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starstutter 101 Oct 07, 2009 at 16:25

@alphadog

Man, you sure have a hard-on for Torque, that’s for sure. Torque this, Torque that. You’d think they killed your first-born…

I think its funny how most people have no idea that this site is sponsored by Garage Games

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Anonymous Oct 07, 2009 at 16:41

Well, given that RakNet is one of the most common networking libraries in use, the use of “idiotic” is debatable.

I didn’t call Raknet idiotic. I called Unity’s direct integration of it idiotic.
@alphadog

Huh? Never heard of them till now. …

Shows your experience level I guess.

Man, you sure have a hard-on for Torque, that’s for sure. Torque this, Torque that. You’d think they killed your first-born…

Well it is a Torque Engine OP thread isn’t it? I figured I would stay on topic and save the guy some money and grief by not having him have to work with that mumbo jumbo spaghetti Garage Games likes to call source code.
That’s why it’s given out BTW. Because GG wants you to fix all the problems yourself that it has.
@starstutter

I think its funny how most people have no idea that this site is sponsored by Garage Games

I know it is.
@starstutter

So, I didn’t list your pet engine in my personal post.

It’s not “my” engine. Nice try at flaming though. :D

But I suppose I should now digress before I get banned for “trolling”. Then whatever would I do? :(

Good luck.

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starstutter 101 Oct 07, 2009 at 17:06

@Hardly

It’s not “my” engine. It’s just a better or as good less expensive engine.

That quote’s not from me buddy. If you’re going to be a smartass, at least check your post as to not look like a dumbass.

EDIT: This is a waste of time.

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alphadog 101 Oct 07, 2009 at 19:41

@Hardly

I didn’t call Raknet idiotic. I called Unity’s direct integration of it idiotic.

Yes, I know. And, that is precisely what is debatable. They provide a decent “wrapper” that will satisfy most Unity users making multiplayer (not massively so) games.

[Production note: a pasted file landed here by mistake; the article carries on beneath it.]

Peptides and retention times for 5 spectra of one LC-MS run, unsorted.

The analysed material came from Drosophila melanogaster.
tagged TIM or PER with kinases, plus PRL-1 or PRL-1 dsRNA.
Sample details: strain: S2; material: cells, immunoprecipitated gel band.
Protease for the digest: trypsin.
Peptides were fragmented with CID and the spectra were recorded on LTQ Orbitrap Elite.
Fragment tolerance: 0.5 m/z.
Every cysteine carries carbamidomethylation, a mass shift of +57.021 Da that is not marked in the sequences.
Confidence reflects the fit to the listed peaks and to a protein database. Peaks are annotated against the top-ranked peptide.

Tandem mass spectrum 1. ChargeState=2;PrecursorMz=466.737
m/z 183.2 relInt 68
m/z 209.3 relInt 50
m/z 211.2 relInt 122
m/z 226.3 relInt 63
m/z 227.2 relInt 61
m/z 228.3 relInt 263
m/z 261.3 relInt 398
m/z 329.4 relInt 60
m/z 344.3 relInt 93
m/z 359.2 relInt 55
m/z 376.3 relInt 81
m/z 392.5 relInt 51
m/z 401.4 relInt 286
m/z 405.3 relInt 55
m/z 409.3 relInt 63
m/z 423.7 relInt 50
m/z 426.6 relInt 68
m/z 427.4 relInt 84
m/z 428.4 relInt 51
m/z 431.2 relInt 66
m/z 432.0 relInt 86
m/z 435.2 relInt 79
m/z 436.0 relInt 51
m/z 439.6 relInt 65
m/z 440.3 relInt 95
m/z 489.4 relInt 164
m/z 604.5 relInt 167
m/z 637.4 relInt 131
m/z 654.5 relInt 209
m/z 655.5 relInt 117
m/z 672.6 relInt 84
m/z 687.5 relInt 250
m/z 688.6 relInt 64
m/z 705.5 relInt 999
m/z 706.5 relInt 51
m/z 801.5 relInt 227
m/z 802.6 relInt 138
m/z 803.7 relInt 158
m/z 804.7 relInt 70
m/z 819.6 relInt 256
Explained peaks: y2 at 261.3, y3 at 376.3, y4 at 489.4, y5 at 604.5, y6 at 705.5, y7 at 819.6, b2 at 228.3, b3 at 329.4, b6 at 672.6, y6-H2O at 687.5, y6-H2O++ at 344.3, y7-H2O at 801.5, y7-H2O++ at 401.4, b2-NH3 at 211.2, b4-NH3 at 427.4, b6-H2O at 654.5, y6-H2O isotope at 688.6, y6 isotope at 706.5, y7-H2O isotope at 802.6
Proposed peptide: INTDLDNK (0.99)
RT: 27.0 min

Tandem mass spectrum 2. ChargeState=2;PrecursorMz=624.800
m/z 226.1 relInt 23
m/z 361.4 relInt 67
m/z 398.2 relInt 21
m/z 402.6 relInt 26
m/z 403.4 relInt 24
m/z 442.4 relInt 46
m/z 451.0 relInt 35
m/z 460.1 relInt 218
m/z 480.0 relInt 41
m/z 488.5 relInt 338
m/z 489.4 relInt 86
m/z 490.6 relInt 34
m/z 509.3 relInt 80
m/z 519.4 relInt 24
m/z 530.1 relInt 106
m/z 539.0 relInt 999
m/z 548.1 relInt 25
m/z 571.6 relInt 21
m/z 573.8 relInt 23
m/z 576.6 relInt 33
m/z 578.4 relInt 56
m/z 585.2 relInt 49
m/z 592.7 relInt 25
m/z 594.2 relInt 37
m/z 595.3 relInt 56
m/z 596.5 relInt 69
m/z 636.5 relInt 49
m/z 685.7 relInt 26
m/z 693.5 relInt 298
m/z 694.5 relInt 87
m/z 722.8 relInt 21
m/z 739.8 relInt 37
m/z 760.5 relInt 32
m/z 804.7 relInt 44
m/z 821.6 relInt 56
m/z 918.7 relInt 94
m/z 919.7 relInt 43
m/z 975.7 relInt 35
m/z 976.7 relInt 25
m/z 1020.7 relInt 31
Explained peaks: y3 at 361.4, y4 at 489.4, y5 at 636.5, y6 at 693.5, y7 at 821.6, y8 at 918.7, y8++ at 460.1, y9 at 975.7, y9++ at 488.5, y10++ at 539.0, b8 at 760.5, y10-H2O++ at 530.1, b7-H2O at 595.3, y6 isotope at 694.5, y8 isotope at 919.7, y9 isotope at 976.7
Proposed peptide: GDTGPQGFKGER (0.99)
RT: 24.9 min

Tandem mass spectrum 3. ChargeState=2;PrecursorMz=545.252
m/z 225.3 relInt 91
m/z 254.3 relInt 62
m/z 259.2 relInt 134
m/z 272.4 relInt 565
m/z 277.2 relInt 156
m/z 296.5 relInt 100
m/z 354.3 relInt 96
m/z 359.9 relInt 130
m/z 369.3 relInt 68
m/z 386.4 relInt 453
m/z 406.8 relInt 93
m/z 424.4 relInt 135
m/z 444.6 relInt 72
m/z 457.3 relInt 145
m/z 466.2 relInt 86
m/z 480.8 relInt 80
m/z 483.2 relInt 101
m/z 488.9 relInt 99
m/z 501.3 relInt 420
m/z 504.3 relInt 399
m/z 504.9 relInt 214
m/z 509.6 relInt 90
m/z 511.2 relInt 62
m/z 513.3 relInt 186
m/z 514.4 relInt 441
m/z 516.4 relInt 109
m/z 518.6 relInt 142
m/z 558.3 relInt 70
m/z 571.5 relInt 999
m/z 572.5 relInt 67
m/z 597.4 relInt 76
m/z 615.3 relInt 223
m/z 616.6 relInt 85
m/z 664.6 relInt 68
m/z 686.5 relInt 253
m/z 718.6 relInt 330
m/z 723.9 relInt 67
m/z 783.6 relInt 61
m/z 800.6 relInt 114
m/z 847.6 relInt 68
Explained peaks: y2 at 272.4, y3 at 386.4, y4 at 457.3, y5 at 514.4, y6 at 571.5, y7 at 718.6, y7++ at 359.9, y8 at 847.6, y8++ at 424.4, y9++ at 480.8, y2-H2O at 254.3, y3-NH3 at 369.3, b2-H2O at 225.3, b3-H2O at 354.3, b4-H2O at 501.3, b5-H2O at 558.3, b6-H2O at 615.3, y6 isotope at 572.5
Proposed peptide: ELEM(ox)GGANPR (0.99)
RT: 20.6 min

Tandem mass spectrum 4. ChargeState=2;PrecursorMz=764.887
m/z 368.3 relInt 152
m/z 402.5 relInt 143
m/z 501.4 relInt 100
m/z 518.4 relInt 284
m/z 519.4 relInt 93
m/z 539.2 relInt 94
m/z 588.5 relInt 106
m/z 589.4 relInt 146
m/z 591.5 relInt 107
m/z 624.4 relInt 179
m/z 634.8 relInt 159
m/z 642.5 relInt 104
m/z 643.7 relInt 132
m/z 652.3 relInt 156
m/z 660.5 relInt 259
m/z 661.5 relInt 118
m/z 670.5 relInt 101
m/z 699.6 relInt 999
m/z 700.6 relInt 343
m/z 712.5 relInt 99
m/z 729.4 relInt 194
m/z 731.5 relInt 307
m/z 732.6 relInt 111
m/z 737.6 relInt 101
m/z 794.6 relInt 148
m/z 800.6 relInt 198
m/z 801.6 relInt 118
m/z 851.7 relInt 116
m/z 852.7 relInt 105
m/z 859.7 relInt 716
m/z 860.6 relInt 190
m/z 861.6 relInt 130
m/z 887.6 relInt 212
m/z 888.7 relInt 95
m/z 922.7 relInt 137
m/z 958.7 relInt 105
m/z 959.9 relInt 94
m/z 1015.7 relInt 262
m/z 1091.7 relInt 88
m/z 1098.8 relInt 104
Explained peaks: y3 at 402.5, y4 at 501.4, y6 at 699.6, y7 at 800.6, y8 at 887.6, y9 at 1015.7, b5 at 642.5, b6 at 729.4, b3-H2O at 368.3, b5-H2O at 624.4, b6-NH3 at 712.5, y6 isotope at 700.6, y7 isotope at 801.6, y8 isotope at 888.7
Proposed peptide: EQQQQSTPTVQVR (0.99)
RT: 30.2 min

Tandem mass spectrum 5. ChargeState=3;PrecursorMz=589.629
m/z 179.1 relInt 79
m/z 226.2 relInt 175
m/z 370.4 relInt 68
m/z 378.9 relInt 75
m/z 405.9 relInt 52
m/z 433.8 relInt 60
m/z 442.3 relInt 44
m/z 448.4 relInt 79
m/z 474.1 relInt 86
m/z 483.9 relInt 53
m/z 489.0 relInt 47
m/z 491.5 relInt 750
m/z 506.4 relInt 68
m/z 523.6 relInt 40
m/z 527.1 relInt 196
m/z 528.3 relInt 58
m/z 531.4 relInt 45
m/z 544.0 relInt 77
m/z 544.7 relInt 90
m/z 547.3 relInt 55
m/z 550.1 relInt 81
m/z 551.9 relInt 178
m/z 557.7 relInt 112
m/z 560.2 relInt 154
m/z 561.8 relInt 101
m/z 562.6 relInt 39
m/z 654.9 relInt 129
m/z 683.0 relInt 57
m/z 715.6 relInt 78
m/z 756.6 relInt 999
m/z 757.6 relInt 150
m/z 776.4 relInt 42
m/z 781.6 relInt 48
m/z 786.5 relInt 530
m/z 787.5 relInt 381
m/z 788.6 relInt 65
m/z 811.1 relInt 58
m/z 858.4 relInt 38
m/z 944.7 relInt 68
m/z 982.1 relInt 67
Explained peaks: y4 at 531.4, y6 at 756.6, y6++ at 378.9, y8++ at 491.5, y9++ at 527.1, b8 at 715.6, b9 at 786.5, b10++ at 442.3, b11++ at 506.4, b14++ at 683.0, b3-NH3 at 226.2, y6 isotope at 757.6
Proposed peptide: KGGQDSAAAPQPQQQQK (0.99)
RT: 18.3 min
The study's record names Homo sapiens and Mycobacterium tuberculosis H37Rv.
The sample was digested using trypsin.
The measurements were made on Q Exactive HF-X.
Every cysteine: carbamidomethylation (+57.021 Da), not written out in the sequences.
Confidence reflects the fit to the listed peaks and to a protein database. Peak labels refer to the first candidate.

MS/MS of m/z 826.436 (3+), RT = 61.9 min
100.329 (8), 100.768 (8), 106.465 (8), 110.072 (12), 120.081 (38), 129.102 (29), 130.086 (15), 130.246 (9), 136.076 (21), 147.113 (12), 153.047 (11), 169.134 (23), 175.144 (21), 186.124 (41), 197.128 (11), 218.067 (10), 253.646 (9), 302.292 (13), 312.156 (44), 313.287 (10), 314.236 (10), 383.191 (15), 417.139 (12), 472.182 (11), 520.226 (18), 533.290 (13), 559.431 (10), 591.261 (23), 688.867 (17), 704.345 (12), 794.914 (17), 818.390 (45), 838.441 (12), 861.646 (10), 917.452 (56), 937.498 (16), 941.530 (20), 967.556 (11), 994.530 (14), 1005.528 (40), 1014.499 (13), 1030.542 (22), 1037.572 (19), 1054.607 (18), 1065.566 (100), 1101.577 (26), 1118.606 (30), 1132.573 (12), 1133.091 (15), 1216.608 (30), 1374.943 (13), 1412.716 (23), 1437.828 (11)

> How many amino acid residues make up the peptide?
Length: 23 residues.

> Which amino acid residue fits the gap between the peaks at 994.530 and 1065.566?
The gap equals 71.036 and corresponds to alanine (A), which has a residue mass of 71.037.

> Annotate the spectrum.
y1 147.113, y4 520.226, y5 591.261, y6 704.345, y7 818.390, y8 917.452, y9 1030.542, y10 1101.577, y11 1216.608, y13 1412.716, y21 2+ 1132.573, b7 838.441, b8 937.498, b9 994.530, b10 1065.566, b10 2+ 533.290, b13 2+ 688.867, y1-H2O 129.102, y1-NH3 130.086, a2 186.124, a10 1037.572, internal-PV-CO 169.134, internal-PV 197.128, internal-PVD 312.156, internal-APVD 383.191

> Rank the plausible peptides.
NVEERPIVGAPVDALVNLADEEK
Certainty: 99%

BTW, if you’re going “massive”, you usually want a highly tweakable networking library. Given that RCP does not put out any source, you are SOL there too, just like with Unity. In fact, in the Unity boards, lots of people have suggested many solutions. But, you can’t get into the RCP boards, right? More secrecy…
@Hardly

Shows your experience level I guess.

I will willingly admit I am totally inexperienced with small players in the proprietary game engine market. PM me when their website is finally back up and working. Maybe I’ll take a spin and educate myself on them.
@Hardly

That’s why it’s given out BTW. Because GG wants you to fix all the problems yourself that it has.

Nice spin! Everyone knows the only reason a game developer needs source is to fix buggy code.
@Hardly

It’s not “my” engine. Nice try at flaming though. :D

Wasn’t flaming. pet == preferred; pet != made by you. Most game devs have a pet engine.

You obviously are a big fan of RCP. That’s fine. If you had just said: “I use RCP and really love it.” that would have been that. Instead, you had to go and denigrate the differing opinions of others, and denigrate other engines without backup.

You still haven’t given a tangible, detailed reason why it should be the only engine considered out of my list. Lots of handwaiving and marketingspeak about the wonders of RCP, but no actual technical explanations or analysis.